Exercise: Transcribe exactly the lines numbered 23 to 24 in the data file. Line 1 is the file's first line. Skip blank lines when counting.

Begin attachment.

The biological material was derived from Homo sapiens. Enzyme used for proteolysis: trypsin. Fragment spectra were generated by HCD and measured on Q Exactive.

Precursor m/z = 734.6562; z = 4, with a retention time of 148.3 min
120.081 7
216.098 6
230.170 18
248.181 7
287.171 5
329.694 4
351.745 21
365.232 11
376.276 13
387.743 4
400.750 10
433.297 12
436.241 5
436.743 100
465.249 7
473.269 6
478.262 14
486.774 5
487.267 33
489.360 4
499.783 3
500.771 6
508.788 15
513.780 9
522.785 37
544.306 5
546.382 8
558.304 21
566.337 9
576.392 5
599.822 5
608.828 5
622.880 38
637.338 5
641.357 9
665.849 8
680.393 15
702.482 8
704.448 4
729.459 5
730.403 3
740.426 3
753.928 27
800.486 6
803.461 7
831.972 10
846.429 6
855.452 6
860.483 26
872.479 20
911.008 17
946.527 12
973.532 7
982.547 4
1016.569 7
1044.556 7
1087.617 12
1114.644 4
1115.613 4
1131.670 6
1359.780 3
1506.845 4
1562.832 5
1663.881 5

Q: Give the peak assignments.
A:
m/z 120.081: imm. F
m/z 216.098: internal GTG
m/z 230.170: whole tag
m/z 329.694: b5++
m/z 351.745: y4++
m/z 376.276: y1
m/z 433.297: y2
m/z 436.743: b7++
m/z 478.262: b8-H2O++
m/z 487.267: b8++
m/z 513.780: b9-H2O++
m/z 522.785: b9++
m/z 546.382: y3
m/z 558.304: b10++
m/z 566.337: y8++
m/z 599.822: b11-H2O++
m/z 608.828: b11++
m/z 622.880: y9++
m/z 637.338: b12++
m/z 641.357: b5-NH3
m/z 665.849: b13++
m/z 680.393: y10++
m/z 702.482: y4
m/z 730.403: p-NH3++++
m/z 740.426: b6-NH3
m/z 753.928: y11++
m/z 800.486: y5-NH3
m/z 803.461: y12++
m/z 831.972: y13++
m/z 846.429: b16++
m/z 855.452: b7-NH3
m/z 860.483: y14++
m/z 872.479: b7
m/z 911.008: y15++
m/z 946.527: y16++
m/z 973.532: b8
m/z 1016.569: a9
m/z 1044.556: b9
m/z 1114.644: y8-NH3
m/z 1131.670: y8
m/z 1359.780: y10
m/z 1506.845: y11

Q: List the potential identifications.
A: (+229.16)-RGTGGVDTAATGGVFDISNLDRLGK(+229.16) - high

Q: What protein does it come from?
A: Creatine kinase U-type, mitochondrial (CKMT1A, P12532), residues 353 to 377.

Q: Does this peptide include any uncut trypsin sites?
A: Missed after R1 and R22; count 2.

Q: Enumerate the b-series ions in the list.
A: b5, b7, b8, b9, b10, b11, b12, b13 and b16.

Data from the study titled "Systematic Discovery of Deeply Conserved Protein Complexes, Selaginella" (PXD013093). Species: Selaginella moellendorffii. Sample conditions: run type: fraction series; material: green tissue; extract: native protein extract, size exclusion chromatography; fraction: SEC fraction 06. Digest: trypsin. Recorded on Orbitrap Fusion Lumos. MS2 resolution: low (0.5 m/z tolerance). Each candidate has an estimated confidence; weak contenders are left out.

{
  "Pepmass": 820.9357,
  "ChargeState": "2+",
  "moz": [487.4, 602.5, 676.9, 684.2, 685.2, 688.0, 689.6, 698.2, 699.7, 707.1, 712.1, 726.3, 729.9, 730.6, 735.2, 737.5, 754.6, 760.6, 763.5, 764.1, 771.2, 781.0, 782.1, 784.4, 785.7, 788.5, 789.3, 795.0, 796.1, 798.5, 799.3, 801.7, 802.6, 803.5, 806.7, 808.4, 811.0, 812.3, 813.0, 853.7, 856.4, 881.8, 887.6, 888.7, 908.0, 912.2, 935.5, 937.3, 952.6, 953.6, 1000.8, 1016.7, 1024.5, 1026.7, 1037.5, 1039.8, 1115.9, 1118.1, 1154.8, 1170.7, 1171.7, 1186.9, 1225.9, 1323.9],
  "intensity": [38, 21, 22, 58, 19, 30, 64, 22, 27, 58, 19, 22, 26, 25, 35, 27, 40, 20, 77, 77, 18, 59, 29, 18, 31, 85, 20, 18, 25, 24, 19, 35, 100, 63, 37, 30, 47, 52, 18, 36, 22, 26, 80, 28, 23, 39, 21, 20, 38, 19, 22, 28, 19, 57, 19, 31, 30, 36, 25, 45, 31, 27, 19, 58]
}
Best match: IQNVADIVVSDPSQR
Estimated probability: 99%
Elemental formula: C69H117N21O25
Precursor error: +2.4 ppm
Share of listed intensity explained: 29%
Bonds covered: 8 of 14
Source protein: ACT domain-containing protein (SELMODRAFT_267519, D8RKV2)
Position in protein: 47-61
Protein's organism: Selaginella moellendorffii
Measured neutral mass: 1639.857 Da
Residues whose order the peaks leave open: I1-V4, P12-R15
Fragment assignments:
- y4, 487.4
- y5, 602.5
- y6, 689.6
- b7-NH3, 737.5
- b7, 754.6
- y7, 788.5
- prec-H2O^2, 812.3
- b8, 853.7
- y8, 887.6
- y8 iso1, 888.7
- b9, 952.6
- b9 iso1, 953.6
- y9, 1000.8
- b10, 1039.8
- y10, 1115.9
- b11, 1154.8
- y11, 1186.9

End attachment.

499.783 3
500.771 6